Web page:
For mosquitoes,rain isn’t a flight hazard

A new study reports that the answer lies in the mosquito’s low mass and its strong exoskeleton.

Written by New York Times | Published:June 17, 2012 3:04 am

A single raindrop can weigh 50 times as much as a mosquito. So how can the insects fly through a downpour and come out alive?

A new study reports that the answer lies in the mosquito’s low mass and its strong exoskeleton.

The researchers observed mosquitoes using high-speed video and discovered that most of the time they do not resist the impact of a water drop and instead “go with the flow,” in the words of one author,David L. Hu,a mechanical engineer and biologist at the Georgia Institute of Technology.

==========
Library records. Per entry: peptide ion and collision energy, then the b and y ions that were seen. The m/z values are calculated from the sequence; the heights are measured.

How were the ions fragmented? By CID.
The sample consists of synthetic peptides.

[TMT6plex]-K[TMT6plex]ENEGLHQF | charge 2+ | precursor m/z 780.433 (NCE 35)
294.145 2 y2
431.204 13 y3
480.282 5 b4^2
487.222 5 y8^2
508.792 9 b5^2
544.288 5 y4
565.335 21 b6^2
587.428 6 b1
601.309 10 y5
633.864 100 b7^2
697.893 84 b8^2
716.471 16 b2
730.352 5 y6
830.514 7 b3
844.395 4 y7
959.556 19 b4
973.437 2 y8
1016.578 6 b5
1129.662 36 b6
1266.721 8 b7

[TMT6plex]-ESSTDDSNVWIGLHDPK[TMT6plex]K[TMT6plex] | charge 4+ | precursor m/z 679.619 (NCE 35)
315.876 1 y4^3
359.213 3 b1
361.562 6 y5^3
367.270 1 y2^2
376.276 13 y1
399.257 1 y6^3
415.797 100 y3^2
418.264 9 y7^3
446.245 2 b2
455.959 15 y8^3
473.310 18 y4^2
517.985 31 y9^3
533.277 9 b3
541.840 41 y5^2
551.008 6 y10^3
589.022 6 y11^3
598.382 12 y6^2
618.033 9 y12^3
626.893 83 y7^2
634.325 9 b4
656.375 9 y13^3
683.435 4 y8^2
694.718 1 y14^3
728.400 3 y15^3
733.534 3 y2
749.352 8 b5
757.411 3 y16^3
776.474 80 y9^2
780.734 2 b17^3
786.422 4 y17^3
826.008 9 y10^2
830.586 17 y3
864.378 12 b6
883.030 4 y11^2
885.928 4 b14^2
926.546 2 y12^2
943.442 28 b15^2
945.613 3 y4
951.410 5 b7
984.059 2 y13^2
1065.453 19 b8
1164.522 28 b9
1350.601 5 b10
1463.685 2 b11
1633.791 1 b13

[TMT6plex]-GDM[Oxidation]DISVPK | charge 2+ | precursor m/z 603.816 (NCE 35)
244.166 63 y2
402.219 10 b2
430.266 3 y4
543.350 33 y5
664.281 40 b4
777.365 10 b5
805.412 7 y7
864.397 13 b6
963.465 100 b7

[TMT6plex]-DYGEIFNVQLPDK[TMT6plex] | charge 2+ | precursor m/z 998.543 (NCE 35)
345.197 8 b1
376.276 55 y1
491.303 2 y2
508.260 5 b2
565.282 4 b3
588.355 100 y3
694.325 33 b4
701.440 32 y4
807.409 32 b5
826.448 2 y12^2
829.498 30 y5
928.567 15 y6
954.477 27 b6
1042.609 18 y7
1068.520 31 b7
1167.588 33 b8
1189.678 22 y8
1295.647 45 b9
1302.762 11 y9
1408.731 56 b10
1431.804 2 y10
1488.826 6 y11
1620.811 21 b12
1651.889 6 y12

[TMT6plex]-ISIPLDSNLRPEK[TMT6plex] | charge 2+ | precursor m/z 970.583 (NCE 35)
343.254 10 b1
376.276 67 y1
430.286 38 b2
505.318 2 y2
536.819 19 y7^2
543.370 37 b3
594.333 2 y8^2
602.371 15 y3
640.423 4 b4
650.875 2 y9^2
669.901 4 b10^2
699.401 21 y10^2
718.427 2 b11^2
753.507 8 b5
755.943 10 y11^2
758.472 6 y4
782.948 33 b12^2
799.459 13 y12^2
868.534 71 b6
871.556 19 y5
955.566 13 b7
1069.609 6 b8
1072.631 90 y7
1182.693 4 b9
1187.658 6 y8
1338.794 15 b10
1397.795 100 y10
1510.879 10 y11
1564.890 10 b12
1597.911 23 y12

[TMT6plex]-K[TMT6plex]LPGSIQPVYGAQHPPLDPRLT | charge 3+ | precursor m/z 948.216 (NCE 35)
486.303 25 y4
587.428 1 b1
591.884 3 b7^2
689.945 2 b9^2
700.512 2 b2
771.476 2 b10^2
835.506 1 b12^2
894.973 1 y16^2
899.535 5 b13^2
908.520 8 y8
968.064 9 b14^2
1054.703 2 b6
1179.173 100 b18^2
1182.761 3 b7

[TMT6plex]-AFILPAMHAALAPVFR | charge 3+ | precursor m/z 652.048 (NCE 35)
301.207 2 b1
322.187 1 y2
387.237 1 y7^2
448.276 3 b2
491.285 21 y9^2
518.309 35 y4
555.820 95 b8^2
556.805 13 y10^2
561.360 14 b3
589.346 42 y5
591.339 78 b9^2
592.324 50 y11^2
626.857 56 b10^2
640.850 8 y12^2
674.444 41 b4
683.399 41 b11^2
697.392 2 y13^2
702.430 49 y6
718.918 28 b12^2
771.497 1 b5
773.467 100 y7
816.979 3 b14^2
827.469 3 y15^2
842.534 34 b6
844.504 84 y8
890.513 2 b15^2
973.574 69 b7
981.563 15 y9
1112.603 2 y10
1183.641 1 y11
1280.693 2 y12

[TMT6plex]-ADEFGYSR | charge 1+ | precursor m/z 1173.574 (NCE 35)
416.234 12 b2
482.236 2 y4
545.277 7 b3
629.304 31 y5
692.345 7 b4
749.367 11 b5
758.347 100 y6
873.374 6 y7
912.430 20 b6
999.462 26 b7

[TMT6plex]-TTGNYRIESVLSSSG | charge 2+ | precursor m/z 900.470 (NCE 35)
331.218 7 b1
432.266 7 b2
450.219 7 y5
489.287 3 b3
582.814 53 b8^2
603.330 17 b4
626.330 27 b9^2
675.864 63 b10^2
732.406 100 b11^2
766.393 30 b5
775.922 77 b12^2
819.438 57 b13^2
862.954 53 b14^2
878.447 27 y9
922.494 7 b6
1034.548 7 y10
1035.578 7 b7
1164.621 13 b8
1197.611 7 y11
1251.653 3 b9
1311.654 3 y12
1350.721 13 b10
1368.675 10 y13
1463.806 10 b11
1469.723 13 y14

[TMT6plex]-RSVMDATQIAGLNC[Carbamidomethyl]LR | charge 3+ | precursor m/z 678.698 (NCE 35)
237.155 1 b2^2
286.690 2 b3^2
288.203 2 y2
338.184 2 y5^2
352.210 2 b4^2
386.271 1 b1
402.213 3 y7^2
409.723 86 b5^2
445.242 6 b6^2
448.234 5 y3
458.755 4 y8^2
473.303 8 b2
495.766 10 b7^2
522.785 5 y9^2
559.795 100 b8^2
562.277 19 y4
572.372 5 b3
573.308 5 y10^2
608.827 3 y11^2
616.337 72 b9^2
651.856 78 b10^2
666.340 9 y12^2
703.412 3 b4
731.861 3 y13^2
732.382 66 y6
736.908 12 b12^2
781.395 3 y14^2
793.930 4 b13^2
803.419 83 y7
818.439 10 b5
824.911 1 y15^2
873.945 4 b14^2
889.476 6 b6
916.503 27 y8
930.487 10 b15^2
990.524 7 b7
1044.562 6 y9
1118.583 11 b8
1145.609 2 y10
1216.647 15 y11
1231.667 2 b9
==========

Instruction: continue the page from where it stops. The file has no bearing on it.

“It’s kind of like boxing with a balloon,” he explained. “There’s no way to pop the balloon because it doesn’t resist you at all.”

About 25 percent of the time,raindrops fall directly between a mosquito’s wings. In these cases,the mosquito is absorbed into the falling water drop,but it pulls away just before the drop hits the ground.

The insect’s long wings and legs make it “like a kite with long tails,and it can pull away,” Hu said.

The researchers,whose study appears in The Proceedings of the National Academy of Sciences,say the mosquitoes’ resilience can serve as a model in efforts to develop robotic airborne search-and-rescue vehicles.

The smaller the robot,Hu said,the more robust it will be.

“If you make it very,very small,you basically don’t have to do anything else to make it survive,”

he said.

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